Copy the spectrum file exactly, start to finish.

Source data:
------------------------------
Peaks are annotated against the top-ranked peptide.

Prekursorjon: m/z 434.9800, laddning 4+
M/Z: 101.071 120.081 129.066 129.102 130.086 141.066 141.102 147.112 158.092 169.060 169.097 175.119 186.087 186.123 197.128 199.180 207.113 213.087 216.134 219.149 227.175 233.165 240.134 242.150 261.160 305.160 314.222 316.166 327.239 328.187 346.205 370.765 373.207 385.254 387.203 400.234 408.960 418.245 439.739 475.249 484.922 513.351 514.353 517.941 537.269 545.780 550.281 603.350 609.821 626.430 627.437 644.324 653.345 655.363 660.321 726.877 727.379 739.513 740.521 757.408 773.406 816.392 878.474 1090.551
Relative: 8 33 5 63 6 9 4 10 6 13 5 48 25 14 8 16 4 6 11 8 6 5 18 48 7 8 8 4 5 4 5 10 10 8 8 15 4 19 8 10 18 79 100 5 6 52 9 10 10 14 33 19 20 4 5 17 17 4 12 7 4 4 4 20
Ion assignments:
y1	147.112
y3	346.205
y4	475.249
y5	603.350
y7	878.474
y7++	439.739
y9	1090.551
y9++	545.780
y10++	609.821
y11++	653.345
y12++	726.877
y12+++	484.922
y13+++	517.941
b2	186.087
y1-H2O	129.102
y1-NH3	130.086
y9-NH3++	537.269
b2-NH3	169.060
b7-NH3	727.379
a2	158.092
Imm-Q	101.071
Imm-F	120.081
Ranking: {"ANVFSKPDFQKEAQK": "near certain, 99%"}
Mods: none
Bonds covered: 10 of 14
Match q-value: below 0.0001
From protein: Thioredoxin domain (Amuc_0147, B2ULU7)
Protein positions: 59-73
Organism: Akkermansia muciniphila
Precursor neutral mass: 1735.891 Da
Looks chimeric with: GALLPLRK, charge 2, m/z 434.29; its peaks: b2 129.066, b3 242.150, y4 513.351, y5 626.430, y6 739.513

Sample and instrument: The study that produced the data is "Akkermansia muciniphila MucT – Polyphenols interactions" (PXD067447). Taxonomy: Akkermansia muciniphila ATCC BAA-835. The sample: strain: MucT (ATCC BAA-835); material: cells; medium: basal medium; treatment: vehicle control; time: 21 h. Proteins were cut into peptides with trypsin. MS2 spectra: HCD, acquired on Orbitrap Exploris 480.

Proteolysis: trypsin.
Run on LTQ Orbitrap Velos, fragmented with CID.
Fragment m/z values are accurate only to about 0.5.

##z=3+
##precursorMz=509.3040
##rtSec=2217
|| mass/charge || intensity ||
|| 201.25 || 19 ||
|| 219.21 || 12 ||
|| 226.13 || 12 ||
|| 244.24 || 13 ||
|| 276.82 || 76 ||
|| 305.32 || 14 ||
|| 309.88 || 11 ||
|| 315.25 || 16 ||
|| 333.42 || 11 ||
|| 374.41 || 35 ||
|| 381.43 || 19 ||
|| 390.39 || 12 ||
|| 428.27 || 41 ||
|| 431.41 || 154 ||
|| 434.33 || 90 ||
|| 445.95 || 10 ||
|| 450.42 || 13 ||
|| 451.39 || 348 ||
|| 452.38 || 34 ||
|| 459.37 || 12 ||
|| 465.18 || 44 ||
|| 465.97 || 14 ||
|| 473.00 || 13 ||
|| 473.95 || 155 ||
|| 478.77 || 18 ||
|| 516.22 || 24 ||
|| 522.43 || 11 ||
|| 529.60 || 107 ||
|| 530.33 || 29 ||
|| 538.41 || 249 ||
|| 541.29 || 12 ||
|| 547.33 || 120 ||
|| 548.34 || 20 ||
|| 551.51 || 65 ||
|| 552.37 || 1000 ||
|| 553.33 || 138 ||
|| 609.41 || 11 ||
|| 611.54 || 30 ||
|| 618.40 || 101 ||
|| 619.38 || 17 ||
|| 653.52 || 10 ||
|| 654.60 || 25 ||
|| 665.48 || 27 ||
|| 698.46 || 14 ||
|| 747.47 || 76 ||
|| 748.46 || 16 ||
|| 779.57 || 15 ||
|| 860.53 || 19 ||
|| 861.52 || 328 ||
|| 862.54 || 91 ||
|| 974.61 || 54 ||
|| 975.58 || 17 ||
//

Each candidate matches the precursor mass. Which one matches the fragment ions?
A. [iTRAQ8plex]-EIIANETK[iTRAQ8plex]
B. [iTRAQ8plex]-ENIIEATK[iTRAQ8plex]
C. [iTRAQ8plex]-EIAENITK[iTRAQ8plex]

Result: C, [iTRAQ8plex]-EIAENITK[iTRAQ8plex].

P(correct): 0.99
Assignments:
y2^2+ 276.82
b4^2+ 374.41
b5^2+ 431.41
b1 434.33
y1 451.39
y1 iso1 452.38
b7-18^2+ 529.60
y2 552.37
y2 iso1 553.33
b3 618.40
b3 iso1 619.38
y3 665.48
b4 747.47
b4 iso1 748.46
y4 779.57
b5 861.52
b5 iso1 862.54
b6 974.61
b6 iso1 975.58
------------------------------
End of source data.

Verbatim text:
Peaks are annotated against the top-ranked peptide.

Prekursorjon: m/z 434.9800, laddning 4+
M/Z: 101.071 120.081 129.066 129.102 130.086 141.066 141.102 147.112 158.092 169.060 169.097 175.119 186.087 186.123 197.128 199.180 207.113 213.087 216.134 219.149 227.175 233.165 240.134 242.150 261.160 305.160 314.222 316.166 327.239 328.187 346.205 370.765 373.207 385.254 387.203 400.234 408.960 418.245 439.739 475.249 484.922 513.351 514.353 517.941 537.269 545.780 550.281 603.350 609.821 626.430 627.437 644.324 653.345 655.363 660.321 726.877 727.379 739.513 740.521 757.408 773.406 816.392 878.474 1090.551
Relative: 8 33 5 63 6 9 4 10 6 13 5 48 25 14 8 16 4 6 11 8 6 5 18 48 7 8 8 4 5 4 5 10 10 8 8 15 4 19 8 10 18 79 100 5 6 52 9 10 10 14 33 19 20 4 5 17 17 4 12 7 4 4 4 20
Ion assignments:
y1	147.112
y3	346.205
y4	475.249
y5	603.350
y7	878.474
y7++	439.739
y9	1090.551
y9++	545.780
y10++	609.821
y11++	653.345
y12++	726.877
y12+++	484.922
y13+++	517.941
b2	186.087
y1-H2O	129.102
y1-NH3	130.086
y9-NH3++	537.269
b2-NH3	169.060
b7-NH3	727.379
a2	158.092
Imm-Q	101.071
Imm-F	120.081
Ranking: {"ANVFSKPDFQKEAQK": "near certain, 99%"}
Mods: none
Bonds covered: 10 of 14
Match q-value: below 0.0001
From protein: Thioredoxin domain (Amuc_0147, B2ULU7)
Protein positions: 59-73
Organism: Akkermansia muciniphila
Precursor neutral mass: 1735.891 Da
Looks chimeric with: GALLPLRK, charge 2, m/z 434.29; its peaks: b2 129.066, b3 242.150, y4 513.351, y5 626.430, y6 739.513

Sample and instrument: The study that produced the data is "Akkermansia muciniphila MucT – Polyphenols interactions" (PXD067447). Taxonomy: Akkermansia muciniphila ATCC BAA-835. The sample: strain: MucT (ATCC BAA-835); material: cells; medium: basal medium; treatment: vehicle control; time: 21 h. Proteins were cut into peptides with trypsin. MS2 spectra: HCD, acquired on Orbitrap Exploris 480.

Proteolysis: trypsin.
Run on LTQ Orbitrap Velos, fragmented with CID.
Fragment m/z values are accurate only to about 0.5.

##z=3+
##precursorMz=509.3040
##rtSec=2217
|| mass/charge || intensity ||
|| 201.25 || 19 ||
|| 219.21 || 12 ||
|| 226.13 || 12 ||
|| 244.24 || 13 ||
|| 276.82 || 76 ||
|| 305.32 || 14 ||
|| 309.88 || 11 ||
|| 315.25 || 16 ||
|| 333.42 || 11 ||
|| 374.41 || 35 ||
|| 381.43 || 19 ||
|| 390.39 || 12 ||
|| 428.27 || 41 ||
|| 431.41 || 154 ||
|| 434.33 || 90 ||
|| 445.95 || 10 ||
|| 450.42 || 13 ||
|| 451.39 || 348 ||
|| 452.38 || 34 ||
|| 459.37 || 12 ||
|| 465.18 || 44 ||
|| 465.97 || 14 ||
|| 473.00 || 13 ||
|| 473.95 || 155 ||
|| 478.77 || 18 ||
|| 516.22 || 24 ||
|| 522.43 || 11 ||
|| 529.60 || 107 ||
|| 530.33 || 29 ||
|| 538.41 || 249 ||
|| 541.29 || 12 ||
|| 547.33 || 120 ||
|| 548.34 || 20 ||
|| 551.51 || 65 ||
|| 552.37 || 1000 ||
|| 553.33 || 138 ||
|| 609.41 || 11 ||
|| 611.54 || 30 ||
|| 618.40 || 101 ||
|| 619.38 || 17 ||
|| 653.52 || 10 ||
|| 654.60 || 25 ||
|| 665.48 || 27 ||
|| 698.46 || 14 ||
|| 747.47 || 76 ||
|| 748.46 || 16 ||
|| 779.57 || 15 ||
|| 860.53 || 19 ||
|| 861.52 || 328 ||
|| 862.54 || 91 ||
|| 974.61 || 54 ||
|| 975.58 || 17 ||
//

Each candidate matches the precursor mass. Which one matches the fragment ions?
A. [iTRAQ8plex]-EIIANETK[iTRAQ8plex]
B. [iTRAQ8plex]-ENIIEATK[iTRAQ8plex]
C. [iTRAQ8plex]-EIAENITK[iTRAQ8plex]

Result: C, [iTRAQ8plex]-EIAENITK[iTRAQ8plex].

P(correct): 0.99
Assignments:
y2^2+ 276.82
b4^2+ 374.41
b5^2+ 431.41
b1 434.33
y1 451.39
y1 iso1 452.38
b7-18^2+ 529.60
y2 552.37
y2 iso1 553.33
b3 618.40
b3 iso1 619.38
y3 665.48
b4 747.47
b4 iso1 748.46
y4 779.57
b5 861.52
b5 iso1 862.54
b6 974.61
b6 iso1 975.58